I've been working as a software developer for the past 11 years and have had numerous jobs, spending an extraordinary amount of time looking for work. I also spent most of the 15 years before that (while working as a computer repair tech) looking for work as a software developer.
In my experience, the majority of hiring managers don't care about grades. They only care about how much experience you have and if you have at least a bachelors degree. And, many times, that doesn't matter either.
What matters is how well you interview. If you perfectly answer every question they ask, have massive energy to work for them, if you boost their ego enough, if you don't contradict or disagree with them, and accept less money than others applying for the same position, you might get a job. Maybe.
So really, it doesn't matter what you know or how well you do it, it just matters if you fit their usually narrowly defined ideal of an employee. Even if you get the job, you might not be able to keep it due to the sometimes unreasonable demands. Most US states are "right to work" jurisdictions, so your employer can fire you for pretty much any or no reason at all, and they will tell you generic excuses for why they let you go so they don't have to deal with any legal ramifications for the real reason they let you go. Similarly, they will not hire you while not giving you any reason at all. They will just "ghost" you after the interview or any other pre-employment procedures you had to go through.
And none of that has anything to do with what grades you got in school.
Rather than asking for grades, you are more likely to have to take pre-employment technical tests/assessments, write code for an example project, have a separate technical interview, supply a link to a code repository (like GitHub), include a link to an online portfolio and/or take non-technical "personality" tests. All that will likely be taken into account far more than any grades you get in school.
If I were to give you any truly actionable advice, I'd say to stick with a job in law and work your way into writing software for your employer. You'll likely have fewer problems getting a job that way. You'll also gain the professional experience that's required of nearly every software development job. (Don't ask me how else to get professional experience writing software if you can't get a job writing software without already having professional experience.)
I've worked dozens of jobs as a software developer and as a computer repair tech, only to be let go for a variety of reasons that made little sense at the time, such as: economic downturn, lack of work, asking too many questions, not asking enough questions, and not fitting into the department culture. There we probably a dozen other "reasons" that had nothing to do with my work ethic (except those times when I apparently worked myself out of a job).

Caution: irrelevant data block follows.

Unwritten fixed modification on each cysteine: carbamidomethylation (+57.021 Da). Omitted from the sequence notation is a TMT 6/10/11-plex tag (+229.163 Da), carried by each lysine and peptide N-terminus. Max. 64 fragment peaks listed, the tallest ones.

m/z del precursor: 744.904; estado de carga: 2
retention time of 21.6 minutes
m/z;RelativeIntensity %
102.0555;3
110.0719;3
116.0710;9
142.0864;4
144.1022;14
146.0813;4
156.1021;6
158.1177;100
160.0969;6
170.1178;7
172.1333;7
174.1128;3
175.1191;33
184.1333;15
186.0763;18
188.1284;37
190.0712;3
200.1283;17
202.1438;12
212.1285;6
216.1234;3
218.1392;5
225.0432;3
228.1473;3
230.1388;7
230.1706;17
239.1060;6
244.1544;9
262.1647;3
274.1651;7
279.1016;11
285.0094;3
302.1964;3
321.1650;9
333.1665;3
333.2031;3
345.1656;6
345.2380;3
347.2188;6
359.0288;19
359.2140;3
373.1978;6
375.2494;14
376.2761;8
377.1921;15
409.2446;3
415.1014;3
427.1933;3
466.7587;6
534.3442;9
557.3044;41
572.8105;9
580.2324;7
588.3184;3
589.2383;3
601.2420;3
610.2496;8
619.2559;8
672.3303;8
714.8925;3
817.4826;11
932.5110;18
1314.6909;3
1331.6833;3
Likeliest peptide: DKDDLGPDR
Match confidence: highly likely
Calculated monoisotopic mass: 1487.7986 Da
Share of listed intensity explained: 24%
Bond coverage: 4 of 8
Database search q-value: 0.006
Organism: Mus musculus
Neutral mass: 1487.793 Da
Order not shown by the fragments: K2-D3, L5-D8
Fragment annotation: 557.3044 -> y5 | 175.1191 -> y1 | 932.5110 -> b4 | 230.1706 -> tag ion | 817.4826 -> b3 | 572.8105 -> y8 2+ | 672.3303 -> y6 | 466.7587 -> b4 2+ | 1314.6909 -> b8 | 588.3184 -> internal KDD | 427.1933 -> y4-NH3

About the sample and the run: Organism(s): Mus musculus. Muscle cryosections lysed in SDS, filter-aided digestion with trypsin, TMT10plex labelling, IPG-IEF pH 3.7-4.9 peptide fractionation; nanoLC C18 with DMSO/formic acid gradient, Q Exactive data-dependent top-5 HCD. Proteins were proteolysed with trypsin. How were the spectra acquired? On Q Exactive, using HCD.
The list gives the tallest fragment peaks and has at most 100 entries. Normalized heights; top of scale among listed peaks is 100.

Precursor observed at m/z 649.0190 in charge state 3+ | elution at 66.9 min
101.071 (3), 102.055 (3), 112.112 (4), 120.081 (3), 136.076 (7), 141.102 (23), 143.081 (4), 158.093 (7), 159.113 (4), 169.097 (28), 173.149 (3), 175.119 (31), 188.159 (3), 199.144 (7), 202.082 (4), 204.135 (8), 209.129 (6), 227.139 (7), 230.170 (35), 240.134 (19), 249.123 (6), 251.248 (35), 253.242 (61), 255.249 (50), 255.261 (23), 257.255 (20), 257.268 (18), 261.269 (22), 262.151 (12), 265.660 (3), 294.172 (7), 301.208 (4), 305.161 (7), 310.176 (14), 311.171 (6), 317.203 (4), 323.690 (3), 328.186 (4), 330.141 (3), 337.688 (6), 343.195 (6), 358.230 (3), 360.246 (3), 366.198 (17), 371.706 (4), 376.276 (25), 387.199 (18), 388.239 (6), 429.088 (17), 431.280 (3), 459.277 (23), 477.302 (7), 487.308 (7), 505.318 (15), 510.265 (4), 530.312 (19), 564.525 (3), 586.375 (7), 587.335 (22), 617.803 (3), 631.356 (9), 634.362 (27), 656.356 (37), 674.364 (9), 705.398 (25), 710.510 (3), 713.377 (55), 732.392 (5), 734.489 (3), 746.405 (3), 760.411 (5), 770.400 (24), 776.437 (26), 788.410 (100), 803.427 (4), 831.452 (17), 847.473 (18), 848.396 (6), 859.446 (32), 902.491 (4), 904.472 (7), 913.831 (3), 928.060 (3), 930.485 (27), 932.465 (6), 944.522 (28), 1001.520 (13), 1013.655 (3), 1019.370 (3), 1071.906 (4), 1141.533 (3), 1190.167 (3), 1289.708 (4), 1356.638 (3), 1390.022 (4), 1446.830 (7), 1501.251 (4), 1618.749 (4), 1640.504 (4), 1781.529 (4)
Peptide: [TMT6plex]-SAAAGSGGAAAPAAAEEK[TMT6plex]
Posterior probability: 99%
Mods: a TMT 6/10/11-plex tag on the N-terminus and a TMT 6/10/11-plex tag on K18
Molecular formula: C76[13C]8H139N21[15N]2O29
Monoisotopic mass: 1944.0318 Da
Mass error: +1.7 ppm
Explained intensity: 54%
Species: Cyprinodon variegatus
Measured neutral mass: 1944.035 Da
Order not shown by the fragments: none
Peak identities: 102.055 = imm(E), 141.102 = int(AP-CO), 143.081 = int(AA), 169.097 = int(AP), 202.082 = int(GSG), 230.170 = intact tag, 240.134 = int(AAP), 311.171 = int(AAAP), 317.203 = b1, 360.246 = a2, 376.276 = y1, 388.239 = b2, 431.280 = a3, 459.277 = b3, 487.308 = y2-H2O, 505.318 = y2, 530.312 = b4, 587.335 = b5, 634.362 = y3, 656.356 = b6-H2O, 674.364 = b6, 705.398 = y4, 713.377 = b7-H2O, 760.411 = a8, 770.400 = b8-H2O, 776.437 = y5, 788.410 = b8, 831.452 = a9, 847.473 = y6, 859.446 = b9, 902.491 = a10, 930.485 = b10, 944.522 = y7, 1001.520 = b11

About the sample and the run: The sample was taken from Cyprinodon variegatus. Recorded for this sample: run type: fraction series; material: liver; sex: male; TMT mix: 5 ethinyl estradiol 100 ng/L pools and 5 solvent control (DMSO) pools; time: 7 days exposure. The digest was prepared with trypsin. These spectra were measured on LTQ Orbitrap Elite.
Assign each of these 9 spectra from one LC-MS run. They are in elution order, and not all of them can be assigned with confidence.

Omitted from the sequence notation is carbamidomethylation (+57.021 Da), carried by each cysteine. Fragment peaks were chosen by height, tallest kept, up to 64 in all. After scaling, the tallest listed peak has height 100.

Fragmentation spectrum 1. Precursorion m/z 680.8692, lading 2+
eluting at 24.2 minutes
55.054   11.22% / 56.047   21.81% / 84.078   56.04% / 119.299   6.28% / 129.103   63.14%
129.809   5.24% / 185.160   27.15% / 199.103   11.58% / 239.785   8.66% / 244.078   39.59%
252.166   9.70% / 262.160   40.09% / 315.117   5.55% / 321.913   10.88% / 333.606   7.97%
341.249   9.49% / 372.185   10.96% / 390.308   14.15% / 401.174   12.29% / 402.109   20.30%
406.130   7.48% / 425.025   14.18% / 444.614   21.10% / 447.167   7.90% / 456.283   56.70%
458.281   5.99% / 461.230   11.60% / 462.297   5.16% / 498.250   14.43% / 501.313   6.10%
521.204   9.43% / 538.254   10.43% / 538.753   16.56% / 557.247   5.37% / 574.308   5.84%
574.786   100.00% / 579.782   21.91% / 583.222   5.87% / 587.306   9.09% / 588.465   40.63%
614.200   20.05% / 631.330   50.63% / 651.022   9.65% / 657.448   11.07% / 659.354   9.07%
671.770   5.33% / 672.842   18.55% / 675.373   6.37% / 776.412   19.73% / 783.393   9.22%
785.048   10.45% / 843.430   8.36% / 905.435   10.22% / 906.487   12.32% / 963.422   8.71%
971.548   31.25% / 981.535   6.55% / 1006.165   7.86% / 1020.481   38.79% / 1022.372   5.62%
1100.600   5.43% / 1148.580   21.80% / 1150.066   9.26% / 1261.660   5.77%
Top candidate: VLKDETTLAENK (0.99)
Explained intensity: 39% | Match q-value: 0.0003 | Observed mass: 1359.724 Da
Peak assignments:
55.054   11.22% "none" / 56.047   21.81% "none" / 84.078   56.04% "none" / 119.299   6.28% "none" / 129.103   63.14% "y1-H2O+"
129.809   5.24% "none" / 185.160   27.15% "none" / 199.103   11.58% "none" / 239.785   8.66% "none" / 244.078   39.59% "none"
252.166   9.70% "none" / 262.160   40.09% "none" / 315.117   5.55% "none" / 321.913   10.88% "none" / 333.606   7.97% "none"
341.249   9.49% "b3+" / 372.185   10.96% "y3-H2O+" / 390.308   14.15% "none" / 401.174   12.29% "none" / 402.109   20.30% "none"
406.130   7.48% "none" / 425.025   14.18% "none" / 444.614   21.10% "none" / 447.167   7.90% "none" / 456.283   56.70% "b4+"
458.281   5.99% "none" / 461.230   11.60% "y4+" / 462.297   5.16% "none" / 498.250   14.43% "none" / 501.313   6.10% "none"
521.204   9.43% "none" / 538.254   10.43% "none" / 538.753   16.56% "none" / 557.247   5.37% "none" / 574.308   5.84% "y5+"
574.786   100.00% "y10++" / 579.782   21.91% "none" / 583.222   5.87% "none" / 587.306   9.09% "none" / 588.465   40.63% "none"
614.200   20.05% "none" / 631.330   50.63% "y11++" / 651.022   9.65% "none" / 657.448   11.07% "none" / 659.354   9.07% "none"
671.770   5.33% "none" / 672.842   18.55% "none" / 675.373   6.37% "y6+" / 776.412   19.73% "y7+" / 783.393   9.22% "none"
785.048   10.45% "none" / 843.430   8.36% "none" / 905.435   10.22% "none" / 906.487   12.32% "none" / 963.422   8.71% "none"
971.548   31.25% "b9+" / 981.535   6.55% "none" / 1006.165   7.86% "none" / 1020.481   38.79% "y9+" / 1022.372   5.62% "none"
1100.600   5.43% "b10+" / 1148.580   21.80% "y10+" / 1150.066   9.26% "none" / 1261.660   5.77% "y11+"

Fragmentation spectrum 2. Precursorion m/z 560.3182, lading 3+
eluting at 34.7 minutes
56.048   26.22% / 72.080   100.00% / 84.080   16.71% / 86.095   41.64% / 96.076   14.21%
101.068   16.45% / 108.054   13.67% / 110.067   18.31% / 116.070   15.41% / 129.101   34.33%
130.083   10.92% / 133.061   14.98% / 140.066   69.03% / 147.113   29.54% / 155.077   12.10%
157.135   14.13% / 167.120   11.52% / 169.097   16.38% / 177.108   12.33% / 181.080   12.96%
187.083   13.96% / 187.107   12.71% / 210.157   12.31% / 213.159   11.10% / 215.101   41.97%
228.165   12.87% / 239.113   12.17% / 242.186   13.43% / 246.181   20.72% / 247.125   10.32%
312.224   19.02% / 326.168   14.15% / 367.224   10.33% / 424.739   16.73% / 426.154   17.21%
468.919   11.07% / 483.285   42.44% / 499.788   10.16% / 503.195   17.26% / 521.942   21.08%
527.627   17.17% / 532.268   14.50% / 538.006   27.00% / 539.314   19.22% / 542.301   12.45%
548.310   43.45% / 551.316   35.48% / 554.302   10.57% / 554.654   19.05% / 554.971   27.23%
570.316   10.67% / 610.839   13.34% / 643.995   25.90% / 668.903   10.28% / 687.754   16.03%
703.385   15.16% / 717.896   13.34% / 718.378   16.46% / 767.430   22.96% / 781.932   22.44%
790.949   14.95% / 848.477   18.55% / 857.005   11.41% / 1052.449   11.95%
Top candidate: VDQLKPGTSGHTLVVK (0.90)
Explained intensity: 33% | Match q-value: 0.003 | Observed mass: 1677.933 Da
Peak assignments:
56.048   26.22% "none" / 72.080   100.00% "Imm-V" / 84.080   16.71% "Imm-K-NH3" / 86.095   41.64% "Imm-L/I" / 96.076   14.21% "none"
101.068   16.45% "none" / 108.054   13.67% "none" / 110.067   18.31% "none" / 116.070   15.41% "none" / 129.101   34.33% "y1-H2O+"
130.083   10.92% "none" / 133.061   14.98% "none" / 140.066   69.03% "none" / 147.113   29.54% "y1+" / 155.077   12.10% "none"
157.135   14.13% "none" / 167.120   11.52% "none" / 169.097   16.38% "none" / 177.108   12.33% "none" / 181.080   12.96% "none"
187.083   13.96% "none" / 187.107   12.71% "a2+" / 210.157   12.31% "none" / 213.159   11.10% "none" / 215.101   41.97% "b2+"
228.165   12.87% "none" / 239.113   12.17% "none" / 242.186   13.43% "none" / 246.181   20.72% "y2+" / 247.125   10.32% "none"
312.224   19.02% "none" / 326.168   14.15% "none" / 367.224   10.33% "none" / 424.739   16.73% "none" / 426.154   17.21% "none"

This includes contracts, contracts to hire, and direct hire positions.
Also, I've been looking for a new job since April. In that time, I estimate that I've read thousands of job descriptions and applied to between 600 and 900 jobs. The current job market for software developers is not good. And that goes triple for anyone with less than 5 years professional experience. Then there's the arms-length list of requirements that (even with my range of skills and experience) seems to keep anyone from getting a job who doesn't also spend +8 hours a day outside of work learning new skills that their current job will never teach them, since employers now seem to expect employees to 100% match the job description, and then some. Employers apparently don't want to teach skills anymore.
Even though employers want you to learn skills on your own and possibly work on open-source projects to demonstrate your skills, none of that really matters to a hiring manager since it's not actual work experience.
Oh, and even though managers might suggest working on an open-source project to gain more experience, you probably shouldn't get "caught" doing this while having a job (even on your own time), since your employer might take that as competing against them or leaking proprietary information. Not only could you lose your job, but you might get sued. Even if the suit is a false claim, you could still be left with massive legal debt.
In all the interviews I've had over the last +25 years, I can't remember a single manager asking me what grades I got in school, even when I was still in school. I think there might have been one manager that asked if they could query my schools for transcripts, but that was more for making sure I actually went to the school, rather than for any specific grades. I know the interviews I had for my first software development job didn't ask for grades.